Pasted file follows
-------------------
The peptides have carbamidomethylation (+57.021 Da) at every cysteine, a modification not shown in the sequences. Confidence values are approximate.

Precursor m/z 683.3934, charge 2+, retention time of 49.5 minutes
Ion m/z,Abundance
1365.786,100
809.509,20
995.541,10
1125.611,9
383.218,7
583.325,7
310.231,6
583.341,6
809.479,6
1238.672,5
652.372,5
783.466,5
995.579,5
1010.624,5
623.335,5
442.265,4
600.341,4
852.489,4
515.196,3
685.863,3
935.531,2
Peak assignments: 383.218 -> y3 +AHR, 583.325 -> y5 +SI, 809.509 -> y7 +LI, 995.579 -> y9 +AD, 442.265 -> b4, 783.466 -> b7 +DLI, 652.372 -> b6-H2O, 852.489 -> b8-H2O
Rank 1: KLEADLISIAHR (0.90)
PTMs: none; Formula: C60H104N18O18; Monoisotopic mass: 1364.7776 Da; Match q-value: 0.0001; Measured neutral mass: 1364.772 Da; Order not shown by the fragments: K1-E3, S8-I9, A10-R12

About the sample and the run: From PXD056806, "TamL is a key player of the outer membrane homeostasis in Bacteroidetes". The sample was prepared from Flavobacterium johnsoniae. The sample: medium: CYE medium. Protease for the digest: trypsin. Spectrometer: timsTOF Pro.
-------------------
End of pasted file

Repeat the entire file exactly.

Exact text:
The peptides have carbamidomethylation (+57.021 Da) at every cysteine, a modification not shown in the sequences. Confidence values are approximate.

Precursor m/z 683.3934, charge 2+, retention time of 49.5 minutes
Ion m/z,Abundance
1365.786,100
809.509,20
995.541,10
1125.611,9
383.218,7
583.325,7
310.231,6
583.341,6
809.479,6
1238.672,5
652.372,5
783.466,5
995.579,5
1010.624,5
623.335,5
442.265,4
600.341,4
852.489,4
515.196,3
685.863,3
935.531,2
Peak assignments: 383.218 -> y3 +AHR, 583.325 -> y5 +SI, 809.509 -> y7 +LI, 995.579 -> y9 +AD, 442.265 -> b4, 783.466 -> b7 +DLI, 652.372 -> b6-H2O, 852.489 -> b8-H2O
Rank 1: KLEADLISIAHR (0.90)
PTMs: none; Formula: C60H104N18O18; Monoisotopic mass: 1364.7776 Da; Match q-value: 0.0001; Measured neutral mass: 1364.772 Da; Order not shown by the fragments: K1-E3, S8-I9, A10-R12

About the sample and the run: From PXD056806, "TamL is a key player of the outer membrane homeostasis in Bacteroidetes". The sample was prepared from Flavobacterium johnsoniae. The sample: medium: CYE medium. Protease for the digest: trypsin. Spectrometer: timsTOF Pro.